Skip to main content

De’Aaron Fox Deserves Our Attention

Normally a laughingstock around the league, the Kings are showcasing they belong in the crowded Western Conference playoff race thanks to Fox’s improved three-point shooting.

On January 24th, the Sacramento Kings were 6–10, with three wins in their previous dozen games. FiveThirtyEight gave them a 2% chance to make the playoffs, and any belief in a bounce back toward competitive, non-joke basketball felt unthinkable for a variety of reasons, including every embarrassing step toward futility that the organization made over the past 15 years.

Of course, the Kings then won eight of their next nine games, beating the Knicks, Celtics, Nuggets, Raptors, Pelicans, and Clippers—their only loss was by one point in Miami. Over the past two weeks, Sacramento’s historically pitiful defense has quietly settled in around league average. They deploy a five-man unit—featuring rookie sensation Tyrese Haliburton and Harrison Barnes (who’s looked like an All-Star) at the four—that has the second-highest net rating in the league among all groups that have logged at least 100 minutes.

Just like that, the Kings are no longer a laughingstock—if the season ended today they’d have a seat at the play-in table—and De’Aaron Fox stands out as the most important reason why.

In the same week he called out the NBA’s pandemic All-Star plan, Fox looked plenty deserving of an invite. Since Sacramento started to win, he’s averaged 27 points, eight assists, and four rebounds per game. (Fox’s 10 points per fourth quarter ranks third behind Bradley Beal and Zach LaVine.)

Also important: The subtle rearrangement in Fox’s shot selection. Last year, he made 29.2% of his threes. Instead of backing away from the arc, an area of the court that’s never been his close friend, Fox has incorporated it over the past few weeks more dramatically than ever before.

Heading into this season, Fox’s longest streak attempting at least five threes in a game was two in a row. Today, he’s at eight straight. (Put another way, he’s launched at least seven threes 15 times in his career. Nine of those games have been this season.)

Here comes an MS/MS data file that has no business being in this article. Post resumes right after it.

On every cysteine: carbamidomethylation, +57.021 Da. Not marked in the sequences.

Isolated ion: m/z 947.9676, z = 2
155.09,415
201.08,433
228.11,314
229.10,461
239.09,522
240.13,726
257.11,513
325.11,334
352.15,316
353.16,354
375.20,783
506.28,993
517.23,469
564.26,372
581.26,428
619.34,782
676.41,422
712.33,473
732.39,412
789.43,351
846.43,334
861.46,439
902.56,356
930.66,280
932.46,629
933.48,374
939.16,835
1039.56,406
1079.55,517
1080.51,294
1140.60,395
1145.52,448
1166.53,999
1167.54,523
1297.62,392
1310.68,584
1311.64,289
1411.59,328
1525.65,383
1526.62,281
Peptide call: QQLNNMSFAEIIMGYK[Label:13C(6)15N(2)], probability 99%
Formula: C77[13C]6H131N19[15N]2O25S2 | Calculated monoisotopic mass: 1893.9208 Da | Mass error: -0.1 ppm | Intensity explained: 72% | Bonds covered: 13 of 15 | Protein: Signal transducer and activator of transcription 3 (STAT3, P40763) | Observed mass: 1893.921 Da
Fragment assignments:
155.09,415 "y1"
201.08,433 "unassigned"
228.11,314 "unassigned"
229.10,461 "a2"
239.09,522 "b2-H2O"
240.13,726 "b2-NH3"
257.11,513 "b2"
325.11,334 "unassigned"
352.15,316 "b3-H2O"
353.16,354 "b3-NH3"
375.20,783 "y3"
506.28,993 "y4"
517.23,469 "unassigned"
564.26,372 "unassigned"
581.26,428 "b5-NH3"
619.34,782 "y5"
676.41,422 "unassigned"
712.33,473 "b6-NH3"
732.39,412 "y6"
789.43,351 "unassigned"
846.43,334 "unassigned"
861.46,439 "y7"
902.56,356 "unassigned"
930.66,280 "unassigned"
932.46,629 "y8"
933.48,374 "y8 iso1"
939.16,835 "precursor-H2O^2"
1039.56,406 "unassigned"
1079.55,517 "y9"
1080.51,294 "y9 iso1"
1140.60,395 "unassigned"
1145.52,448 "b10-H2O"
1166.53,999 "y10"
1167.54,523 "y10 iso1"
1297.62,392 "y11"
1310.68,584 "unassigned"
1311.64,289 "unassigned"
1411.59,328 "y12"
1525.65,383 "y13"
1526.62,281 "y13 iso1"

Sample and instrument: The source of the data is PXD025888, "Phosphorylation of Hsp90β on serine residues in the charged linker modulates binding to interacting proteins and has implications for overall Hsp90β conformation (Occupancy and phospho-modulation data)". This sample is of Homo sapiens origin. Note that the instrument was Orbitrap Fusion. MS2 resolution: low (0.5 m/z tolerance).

The most fascinating bump has come in spots where he creates the chance for himself. Right now, 20.4% of all of Fox’s shots have been pull-up threes, a massive increase from the past three years, when his frequency lingered between 10–13%.

This doesn’t mean he’s Damian Lillard—only 32.1% have gone in and he still favors the mid-range—but Fox’s volume on a shot that’s powerful enough to lift him from “exciting speed demon” to “perennial All-Star/annual All-NBA candidate” has essentially gone from Ja Morant to Chris Paul. And in the last eight games, he’s averaging five pull-up threes and making 38.5% of them. This development deserves serious attention. Watch Fox and it’s clear his mentality has changed. He’s rising up with confidence, be it in a crowd . . .

. . . or as a more common way to punish defenders who duck under a ball screen.

Fox isn’t just taking what the defense gives. He’s aggressive, utilizing more side-steps, stepbacks, and escape dribbles to create space if a driving lane isn’t there or he doesn’t want to settle for a long two.

Fox is taking fewer shots at the rim, but he’s making an ungodly 70% once he gets there—placing him in the 100th percentile among point guards, according to Cleaning the Glass. At least some—not all—of this is due to opponents needing to second guess how hard they want to close out when he catches a pass.

On nearly two attempts per game, Fox has drilled 45.7% of his spot-up threes this season. Some defenders still stop short, which is understandable since Fox’s first step could light a match. But at the same time, uncontested threes are a strategic faux pas. And defenders who have to decide whether they want to leave Fox open or run him off the line are quickly realizing the impossible predicament they’re in.

It’s not that Fox was an accelerator-pressing novelty act before he started taking more threes, or that his relative meekness behind the line held the rest of his game hostage. But this was previously the closest thing his game had to a fatal flaw; if his abrupt willingness to pull up at a moment’s notice holds, he’s infinitely more difficult to deal with. It’s a small sample size, but if Fox continues to knock down enough of these shots, it’ll completely tilt how opponents guard him—they still duck under screens like he’s Derrick Rose or Ricky Rubio—and that’s how the 23-year-old can reach another level.

There are several reasons why Sacramento saved its season a few weeks ago. Fox’s recent embrace of the three-point line is as meaningful as any of them.